04 November 2011

Tombstone: The Best D&D Movie Ever Made

It isn't hyperbole. Tombstone perfectly embodies what I consider to be a fantastic D&D campaign.

Let me break it down a little. You have four travelers coming to Tombstone, each with a different story and closely connected to each other through bonds that simply will not break. One, Wyatt Earp, is a former marshal and a lawman. One, Doc Holiday, was a gambler, dentist, gunman, and part-time outlaw. This is the quintessential party- they have a shared goal (move into Tombstone, live a quiet life), they trust each other implicitly, and they are willing to fight for what they believe in.

The city itself, while ostensibly guarded by a foppish mayor and an ancient sheriff, are really in the hands of the wild, red-sashed Cowboy gang. The delicate balance between the clearly despised but powerful and reckless Cowboy gang and the townspeople means that it's just waiting for a strong group to come by and make some trouble.

If you rewrote the entire plot of Tombstone to be a D&D campaign, and renamed the Cowboys to the Red Sashes or anything else, and gave the marshal a title (Lord Marshal), make the sheriff a nobleman, and gave everybody swords and crossbows, nobody would even notice. It'd just be another day. "Oh god, not another boring mining town controlled by a local gang," your players would say, "how many times do we have to save these fuckers?"

And yet, Tombstone is more than the sum of its parts, as every D&D campaign is. I'd go so far as to say that Tombstone is a better D&D movie than Conan the Barbarian is, or the Lord of the Rings is. Especially Lord of the Rings, matter of fact.

Tombstone is abound with player agency. In other words, it feels like Wyatt Earp and Doc Holiday can do whatever they like. It's a wide-open world, and they have choices. For example, Virgil chooses to become the new town sheriff when the old one gets killed. He feels a personal need to bring vengeance back to the Cowboys who've gotten away with the bullshit for far too long.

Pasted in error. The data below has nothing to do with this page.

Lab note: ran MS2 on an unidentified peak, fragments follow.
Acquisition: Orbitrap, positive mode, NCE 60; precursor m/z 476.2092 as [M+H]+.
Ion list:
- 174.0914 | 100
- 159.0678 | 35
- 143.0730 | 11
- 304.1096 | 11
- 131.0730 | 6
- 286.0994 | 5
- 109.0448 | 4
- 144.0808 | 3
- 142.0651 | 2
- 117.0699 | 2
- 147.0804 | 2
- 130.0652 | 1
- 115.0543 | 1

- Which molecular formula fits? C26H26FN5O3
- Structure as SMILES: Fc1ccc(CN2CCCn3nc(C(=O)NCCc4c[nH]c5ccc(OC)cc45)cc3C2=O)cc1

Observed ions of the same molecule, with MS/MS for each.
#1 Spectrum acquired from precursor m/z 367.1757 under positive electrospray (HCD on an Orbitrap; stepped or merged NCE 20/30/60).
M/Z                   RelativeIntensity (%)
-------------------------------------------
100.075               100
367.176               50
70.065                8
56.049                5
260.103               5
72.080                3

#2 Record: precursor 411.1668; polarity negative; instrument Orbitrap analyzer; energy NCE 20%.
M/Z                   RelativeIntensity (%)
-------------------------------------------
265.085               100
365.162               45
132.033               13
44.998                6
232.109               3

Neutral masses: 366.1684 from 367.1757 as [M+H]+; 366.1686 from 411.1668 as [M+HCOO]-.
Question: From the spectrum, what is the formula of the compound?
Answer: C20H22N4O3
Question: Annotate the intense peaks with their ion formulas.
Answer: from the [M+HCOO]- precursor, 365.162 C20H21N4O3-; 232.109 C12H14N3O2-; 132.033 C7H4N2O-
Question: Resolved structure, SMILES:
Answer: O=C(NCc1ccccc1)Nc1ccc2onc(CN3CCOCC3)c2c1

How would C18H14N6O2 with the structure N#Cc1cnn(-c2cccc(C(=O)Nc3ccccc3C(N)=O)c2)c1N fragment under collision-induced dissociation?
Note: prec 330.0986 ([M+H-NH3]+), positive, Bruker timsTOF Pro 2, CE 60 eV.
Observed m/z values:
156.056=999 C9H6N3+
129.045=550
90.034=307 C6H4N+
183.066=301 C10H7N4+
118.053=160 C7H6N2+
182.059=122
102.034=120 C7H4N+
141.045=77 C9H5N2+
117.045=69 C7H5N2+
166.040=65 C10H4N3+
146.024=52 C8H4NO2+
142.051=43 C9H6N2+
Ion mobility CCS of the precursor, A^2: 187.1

His friends, his brothers, do not. There's no real reason to fight the Cowboys, or for that matter, not to fight them. The decision is a more personal one- should I risk my life to stop these people from doing things I don't like? Is it worth getting involved, possibly lethally, in a fight that's really none of my concern?

Wyatt Earp doesn't change his mind until it's almost too late.

That's D&D to me. You have to make decisions, and it's not as easy as "Throw this trinket in a volcano or the world will end." It's about "You have to do what you think is best." Tombstone is a movie about the choices of brave men, and of consequence. Everything they do has a consequence, from when Wyatt drives out that bearded fat guy from the first saloon he sets his foot into, or when Virgil and Morgan make themselves targets of assassins by letting the world know exactly where they stand.

So I'll stand by it again- Tombstone is the best D&D movie ever made.


  1. Really good post! Tombstone is one of my favorite movies. It is rich with character development and as you pointed out, decisions that have huge impacts and lasting consequences (not to mention that Kurt Russell is a total badass in the movie- "You gonna do something, or just stand there and bleed?"). I honestly never looked at it in the light of which you are saying (however I did use it as a huge piece of inspiration in a few Weird West games I ran).

  2. Great, great post. Makes me want to run a "Dungeons & Desperados" kinda game.

  3. This is a great example of a D&D campaign. Never looked at it like that until I stumbled upon your post. Great post!